and help her sleep. (Tr. 23, 38). See Davidson v. Astrue, 578 F.3d 838, 846 (8th Cir. 2009)
(“Impairments that are controllable or amenable to treatment do not support a finding of
Plaintiff’s argument that the ALJ erred by failing to explain the weight he gave to the
state agency psychologists’ opinions is unavailing. Plaintiff relies on George v. Astrue, No.
4:10-CV-02136-RWS-NAB, 2012 WL 1032973 (E.D. Mo. March 6, 2012), Report and
Recommendation adopted, 2012 WL 1032962 (E.D. Mo. March 27, 2012), in which the
magistrate judge recommended remand in part because the ALJ had not explained what weight
he gave to the state agency consultant’s opinion, or why he gave the opinion that weight. Id. at
*13. Here, however, the ALJ specifically stated that he gave “great weight” to the state agency
consultants’ opinions. (Tr. 24-25). He also specifically recognized that although the opinions of
non-examining consultants do not generally deserve as much weight as the opinions of
examiners, they deserved some weight, “particularly in a case like this in which there exist a
number of reasons to reach similar conclusions.” (Tr. 25). The ALJ also indicated that he had
considered the opinion evidence in accordance with the requirements of 20 C.F.R. § 416.927 and
the relevant Social Security Rulings. These statements are sufficient to demonstrate that the ALJ
adequately considered and explained the weight he gave to these opinions.
Plaintiff also argues that her GAF scores require a finding that she is more limited than
the ALJ determined. Plaintiff was assigned a GAF of 40 on one occasion in 2006, and a GAF of
45 on one occasion in 2009. Although GAF scores may be relevant to the determination of RFC,
“the Commissioner has declined to endorse the GAF scale for ‘use in the Social Security and SSI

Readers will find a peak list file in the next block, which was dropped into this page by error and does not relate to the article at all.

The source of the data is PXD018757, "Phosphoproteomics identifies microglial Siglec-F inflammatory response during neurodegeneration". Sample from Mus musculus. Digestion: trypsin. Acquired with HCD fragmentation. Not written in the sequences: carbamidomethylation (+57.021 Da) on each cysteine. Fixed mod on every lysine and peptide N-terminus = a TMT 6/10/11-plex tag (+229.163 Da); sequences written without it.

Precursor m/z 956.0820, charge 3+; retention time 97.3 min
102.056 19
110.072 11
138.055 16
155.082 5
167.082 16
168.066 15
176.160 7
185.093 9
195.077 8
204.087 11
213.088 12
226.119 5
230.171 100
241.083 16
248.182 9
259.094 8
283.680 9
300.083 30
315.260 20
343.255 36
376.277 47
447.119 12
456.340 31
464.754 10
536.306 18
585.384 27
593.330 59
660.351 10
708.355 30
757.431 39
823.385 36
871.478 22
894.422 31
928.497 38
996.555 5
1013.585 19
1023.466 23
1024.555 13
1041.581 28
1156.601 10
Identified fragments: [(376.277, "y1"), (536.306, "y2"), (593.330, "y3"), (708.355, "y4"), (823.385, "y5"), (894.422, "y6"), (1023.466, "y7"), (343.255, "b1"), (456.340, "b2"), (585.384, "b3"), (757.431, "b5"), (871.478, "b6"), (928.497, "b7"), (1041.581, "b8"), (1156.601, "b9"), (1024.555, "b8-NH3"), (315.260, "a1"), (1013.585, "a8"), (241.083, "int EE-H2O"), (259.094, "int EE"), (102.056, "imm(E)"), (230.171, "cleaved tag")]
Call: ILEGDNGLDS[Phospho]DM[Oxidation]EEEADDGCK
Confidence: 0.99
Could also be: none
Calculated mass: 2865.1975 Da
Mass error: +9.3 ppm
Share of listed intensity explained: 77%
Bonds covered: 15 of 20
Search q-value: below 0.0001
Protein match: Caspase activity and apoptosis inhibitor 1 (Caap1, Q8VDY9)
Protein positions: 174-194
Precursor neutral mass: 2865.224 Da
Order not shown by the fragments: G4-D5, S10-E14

disability programs,’” and GAF scores are not dispositive. Halverson v. Astrue, 600 F.3d 922,
930-31 (8th Cir. 2010) (quoting 65 Fed. Reg. 50746, 50746-65, 2000 WL 1173632 (Aug. 21,
2000)). “[A]n ALJ may afford greater weight to medical evidence and testimony than to GAF
scores when the evidence requires it.” Jones v. Astrue, 619 F.3d 963, 974 (8th Cir. 2010) (citing
Hudson ex rel. Jones v. Barnhart, 345 F.3d 661, 666 (8th Cir. 2003). Here, the ALJ specifically
discussed Plaintiff’s GAF score of 45 and found that it was “not supported by [the] clinical
notes.” (Tr. 23). For example, on the same day as the GAF score was assigned, Plaintiff’s
appearance, manner, speech, attitude, dress, grooming, eye contact, productivity, continuity,
orientation, and judgment were deemed normal. The ALJ also found the GAF score inconsistent
with Plaintiff’s accounts of her daily activities, in which she indicated that she got her children
off to school, visited with her boyfriend, and did not have significant difficulties in the areas of
daily living. (Tr. 23, 41-45).
The Court emphasizes that it is not permitted to “reweigh the evidence presented to the
ALJ.” Baldwin v. Barnhart, 349 F.3d 549, 555 (8th Cir. 2003) (citing Bates v. Chater, 54 F.3d
529, 532 (8th Cir. 1995)). The ALJ’s assessment of the state agency psychologists’ opinions,
Plaintiff’s GAF scores, and Plaintiff’s RFC were all supported by substantial evidence, including
medical evidence, and fell within the available “zone of choice.” See Hacker v. Barnhart, 459
F.3d 934, 936 (8th Cir. 2006) (“[T]his Court will disturb the ALJ’s decision only if it falls
outside the available ‘zone of choice.’”).
With respect to Plaintiff’s physical limitations, Plaintiff also argues that the ALJ erred by
failing to obtain, and base his opinion on, medical opinion evidence regarding Plaintiff’s ability
to function. The Court finds no error. Plaintiff has the burden of establishing her claimed RFC.
See Goff v. Barnhart, 421 F.3d 785, 790 (8th Cir. 2005) (quoting Eichelberger v. Barnhart, 390
F.3d 584, 590 (8th Cir. 2004)). “Although the ALJ must fairly and fully develop the record, he
is not obliged to investigate a claim not presented at the time of the application for benefits and
not offered at the hearing as a basis for disability.” Mouser v. Astrue, 545 F.3d 634, 639 (8th
Cir. 2008) (internal quotation marks and citations omitted). Here, as discussed at length above,
Plaintiff did not allege in her disability paperwork or in her testimony before the ALJ any
limitations from physical impairments, much less any limitations that would limit her ability to
do light work. Moreover, the record contains numerous medical records from doctors Plaintiff
visited for her physical complaints, and those records do not contain any findings suggesting that
Plaintiff had any long-term physical functional restrictions. Plaintiff failed to satisfy her burden
of proving physical limitations greater than those assessed by the ALJ, and the ALJ’s assessment